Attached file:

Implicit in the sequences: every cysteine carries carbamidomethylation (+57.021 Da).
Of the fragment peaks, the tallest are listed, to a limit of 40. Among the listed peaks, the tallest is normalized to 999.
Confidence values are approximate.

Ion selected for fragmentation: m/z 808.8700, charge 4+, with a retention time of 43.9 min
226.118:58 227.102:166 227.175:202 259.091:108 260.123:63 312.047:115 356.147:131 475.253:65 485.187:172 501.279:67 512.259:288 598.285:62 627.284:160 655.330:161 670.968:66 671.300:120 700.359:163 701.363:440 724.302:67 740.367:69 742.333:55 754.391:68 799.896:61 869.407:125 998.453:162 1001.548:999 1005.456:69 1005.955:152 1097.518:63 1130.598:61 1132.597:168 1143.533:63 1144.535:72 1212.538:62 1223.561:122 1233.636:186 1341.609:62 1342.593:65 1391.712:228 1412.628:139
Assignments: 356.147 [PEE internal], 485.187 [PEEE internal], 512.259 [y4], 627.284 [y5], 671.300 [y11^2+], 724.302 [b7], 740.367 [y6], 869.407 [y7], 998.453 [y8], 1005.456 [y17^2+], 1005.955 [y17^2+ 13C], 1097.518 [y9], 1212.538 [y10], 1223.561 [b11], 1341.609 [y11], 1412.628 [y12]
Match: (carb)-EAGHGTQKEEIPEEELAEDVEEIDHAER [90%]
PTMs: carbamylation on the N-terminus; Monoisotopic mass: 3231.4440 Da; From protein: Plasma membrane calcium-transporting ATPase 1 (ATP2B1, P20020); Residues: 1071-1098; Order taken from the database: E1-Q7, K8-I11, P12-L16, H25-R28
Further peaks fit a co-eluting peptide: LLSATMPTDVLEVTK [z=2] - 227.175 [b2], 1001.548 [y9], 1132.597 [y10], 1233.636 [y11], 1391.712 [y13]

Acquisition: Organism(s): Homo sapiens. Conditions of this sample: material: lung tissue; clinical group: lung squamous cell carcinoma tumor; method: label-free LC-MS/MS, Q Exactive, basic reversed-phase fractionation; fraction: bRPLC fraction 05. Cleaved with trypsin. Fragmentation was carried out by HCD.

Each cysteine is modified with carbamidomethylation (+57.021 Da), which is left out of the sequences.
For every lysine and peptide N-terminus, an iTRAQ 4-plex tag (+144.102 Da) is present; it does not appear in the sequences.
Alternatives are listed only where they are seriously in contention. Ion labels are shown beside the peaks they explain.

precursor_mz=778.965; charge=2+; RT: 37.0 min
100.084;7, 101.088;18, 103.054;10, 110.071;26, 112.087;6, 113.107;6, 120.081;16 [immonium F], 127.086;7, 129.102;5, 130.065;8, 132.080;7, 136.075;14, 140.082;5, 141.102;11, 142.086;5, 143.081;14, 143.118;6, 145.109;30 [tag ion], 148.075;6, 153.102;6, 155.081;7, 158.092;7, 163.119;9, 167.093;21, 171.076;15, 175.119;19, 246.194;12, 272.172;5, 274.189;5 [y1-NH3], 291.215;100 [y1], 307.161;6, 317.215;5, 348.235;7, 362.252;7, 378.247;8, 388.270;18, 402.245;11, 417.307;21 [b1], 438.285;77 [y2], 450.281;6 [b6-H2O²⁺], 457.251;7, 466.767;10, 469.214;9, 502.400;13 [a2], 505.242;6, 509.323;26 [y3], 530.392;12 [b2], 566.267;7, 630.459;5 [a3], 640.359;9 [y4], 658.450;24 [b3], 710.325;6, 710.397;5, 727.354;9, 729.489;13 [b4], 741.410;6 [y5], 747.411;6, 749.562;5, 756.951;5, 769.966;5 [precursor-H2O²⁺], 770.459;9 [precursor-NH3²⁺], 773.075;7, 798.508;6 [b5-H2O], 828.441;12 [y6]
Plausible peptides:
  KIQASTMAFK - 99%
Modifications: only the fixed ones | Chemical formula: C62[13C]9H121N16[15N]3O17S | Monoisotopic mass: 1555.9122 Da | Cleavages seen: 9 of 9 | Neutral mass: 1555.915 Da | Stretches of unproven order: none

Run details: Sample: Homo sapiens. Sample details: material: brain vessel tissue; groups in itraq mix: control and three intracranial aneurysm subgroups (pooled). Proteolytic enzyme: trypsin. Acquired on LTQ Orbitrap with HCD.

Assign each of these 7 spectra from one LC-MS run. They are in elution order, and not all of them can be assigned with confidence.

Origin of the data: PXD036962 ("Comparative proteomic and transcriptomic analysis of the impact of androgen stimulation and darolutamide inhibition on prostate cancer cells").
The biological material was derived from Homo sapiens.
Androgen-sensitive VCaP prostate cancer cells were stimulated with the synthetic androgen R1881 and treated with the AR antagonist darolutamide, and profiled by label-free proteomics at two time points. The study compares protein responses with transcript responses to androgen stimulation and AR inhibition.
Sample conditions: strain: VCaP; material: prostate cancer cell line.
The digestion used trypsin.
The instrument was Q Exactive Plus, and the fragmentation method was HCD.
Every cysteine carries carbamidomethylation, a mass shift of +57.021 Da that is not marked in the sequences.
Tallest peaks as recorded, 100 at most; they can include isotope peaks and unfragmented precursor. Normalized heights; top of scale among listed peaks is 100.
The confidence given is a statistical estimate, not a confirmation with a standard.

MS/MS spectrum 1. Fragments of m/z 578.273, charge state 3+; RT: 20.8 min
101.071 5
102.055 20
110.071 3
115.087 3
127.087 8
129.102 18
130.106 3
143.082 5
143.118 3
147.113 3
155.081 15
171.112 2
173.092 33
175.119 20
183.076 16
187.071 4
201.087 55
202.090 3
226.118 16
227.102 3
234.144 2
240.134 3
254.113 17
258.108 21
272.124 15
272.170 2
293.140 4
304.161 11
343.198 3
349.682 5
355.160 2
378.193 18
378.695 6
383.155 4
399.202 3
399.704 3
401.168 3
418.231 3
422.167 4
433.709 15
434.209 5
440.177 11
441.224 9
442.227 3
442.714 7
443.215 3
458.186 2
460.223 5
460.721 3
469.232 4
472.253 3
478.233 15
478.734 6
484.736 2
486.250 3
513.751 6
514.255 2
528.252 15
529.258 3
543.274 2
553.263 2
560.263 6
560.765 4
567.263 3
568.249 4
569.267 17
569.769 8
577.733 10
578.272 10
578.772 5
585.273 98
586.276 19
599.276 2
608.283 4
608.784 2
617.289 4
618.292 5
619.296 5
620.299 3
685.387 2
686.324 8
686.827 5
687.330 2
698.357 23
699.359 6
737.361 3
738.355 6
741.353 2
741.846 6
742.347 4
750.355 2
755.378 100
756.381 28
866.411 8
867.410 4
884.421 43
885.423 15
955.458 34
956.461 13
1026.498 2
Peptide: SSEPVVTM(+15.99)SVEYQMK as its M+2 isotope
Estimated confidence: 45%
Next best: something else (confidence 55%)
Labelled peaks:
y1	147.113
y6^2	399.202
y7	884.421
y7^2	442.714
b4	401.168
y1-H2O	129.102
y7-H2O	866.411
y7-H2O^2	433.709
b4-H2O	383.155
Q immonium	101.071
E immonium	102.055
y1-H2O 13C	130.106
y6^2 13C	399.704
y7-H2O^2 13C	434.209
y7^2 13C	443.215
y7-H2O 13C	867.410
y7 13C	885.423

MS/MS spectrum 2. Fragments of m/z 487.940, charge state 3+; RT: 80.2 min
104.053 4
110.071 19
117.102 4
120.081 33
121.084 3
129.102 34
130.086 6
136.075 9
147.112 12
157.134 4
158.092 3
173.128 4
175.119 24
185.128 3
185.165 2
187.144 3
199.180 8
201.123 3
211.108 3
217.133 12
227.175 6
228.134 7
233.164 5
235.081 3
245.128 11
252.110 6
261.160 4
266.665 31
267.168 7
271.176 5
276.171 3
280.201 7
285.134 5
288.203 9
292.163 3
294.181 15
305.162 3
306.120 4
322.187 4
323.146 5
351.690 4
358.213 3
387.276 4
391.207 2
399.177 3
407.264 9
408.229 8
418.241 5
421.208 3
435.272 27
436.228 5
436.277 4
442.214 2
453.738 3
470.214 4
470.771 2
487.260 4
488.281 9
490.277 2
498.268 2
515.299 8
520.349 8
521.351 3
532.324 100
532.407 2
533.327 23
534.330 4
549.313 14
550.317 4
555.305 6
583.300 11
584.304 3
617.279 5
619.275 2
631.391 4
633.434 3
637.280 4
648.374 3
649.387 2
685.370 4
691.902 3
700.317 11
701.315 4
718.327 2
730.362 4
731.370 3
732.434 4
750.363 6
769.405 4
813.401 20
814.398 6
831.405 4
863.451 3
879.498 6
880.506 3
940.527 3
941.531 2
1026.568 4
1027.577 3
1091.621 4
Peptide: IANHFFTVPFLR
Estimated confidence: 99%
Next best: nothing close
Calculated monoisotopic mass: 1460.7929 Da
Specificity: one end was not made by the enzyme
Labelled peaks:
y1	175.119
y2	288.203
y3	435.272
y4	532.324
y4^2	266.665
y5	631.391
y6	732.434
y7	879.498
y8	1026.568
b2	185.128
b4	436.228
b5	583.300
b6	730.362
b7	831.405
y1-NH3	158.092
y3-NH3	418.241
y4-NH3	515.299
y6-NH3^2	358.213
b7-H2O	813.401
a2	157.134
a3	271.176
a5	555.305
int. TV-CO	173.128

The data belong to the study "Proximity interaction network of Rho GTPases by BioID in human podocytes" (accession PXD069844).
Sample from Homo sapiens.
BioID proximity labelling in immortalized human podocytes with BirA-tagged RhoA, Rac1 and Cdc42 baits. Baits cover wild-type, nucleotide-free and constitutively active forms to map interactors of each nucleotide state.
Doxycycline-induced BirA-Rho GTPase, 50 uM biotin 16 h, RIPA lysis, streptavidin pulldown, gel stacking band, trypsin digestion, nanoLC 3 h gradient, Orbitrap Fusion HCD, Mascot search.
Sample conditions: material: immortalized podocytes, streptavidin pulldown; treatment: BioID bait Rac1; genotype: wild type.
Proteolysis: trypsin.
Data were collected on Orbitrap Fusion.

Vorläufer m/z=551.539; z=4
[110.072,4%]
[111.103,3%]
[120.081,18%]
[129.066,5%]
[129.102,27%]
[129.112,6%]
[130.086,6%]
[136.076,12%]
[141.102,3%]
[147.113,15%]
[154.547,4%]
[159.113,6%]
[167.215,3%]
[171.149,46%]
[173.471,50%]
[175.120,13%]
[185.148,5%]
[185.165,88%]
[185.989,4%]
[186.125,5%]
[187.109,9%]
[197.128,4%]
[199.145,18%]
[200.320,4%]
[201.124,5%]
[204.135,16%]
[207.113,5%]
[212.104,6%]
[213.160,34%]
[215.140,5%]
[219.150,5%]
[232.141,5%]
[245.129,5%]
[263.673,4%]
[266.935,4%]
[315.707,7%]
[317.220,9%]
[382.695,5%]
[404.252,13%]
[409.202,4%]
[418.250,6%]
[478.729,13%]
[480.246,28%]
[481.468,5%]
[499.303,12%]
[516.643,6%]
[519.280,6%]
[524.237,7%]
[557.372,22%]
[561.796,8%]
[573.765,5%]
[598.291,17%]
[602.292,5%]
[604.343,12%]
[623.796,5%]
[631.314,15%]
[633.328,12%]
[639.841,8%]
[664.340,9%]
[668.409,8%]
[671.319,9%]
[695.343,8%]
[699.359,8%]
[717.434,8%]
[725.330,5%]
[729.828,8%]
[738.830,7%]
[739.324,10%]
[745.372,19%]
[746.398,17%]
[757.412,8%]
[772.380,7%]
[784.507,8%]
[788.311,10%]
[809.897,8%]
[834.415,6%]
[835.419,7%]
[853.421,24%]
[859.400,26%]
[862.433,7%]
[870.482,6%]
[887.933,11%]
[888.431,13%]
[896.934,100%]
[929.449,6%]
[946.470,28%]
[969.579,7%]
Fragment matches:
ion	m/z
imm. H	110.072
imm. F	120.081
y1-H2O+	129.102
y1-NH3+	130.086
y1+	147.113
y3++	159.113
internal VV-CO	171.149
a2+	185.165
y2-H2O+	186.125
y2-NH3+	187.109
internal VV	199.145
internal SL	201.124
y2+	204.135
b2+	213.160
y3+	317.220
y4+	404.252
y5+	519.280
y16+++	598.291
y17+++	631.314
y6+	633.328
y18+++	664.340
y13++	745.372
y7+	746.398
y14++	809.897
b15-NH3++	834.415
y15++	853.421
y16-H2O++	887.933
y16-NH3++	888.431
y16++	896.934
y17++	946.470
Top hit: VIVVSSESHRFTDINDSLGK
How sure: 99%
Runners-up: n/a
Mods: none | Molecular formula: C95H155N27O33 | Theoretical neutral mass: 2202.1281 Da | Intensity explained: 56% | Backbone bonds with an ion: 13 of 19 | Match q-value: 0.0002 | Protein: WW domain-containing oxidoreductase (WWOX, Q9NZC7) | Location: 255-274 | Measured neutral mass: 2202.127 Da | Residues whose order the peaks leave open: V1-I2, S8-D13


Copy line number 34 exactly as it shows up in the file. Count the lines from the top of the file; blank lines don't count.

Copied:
115.087 3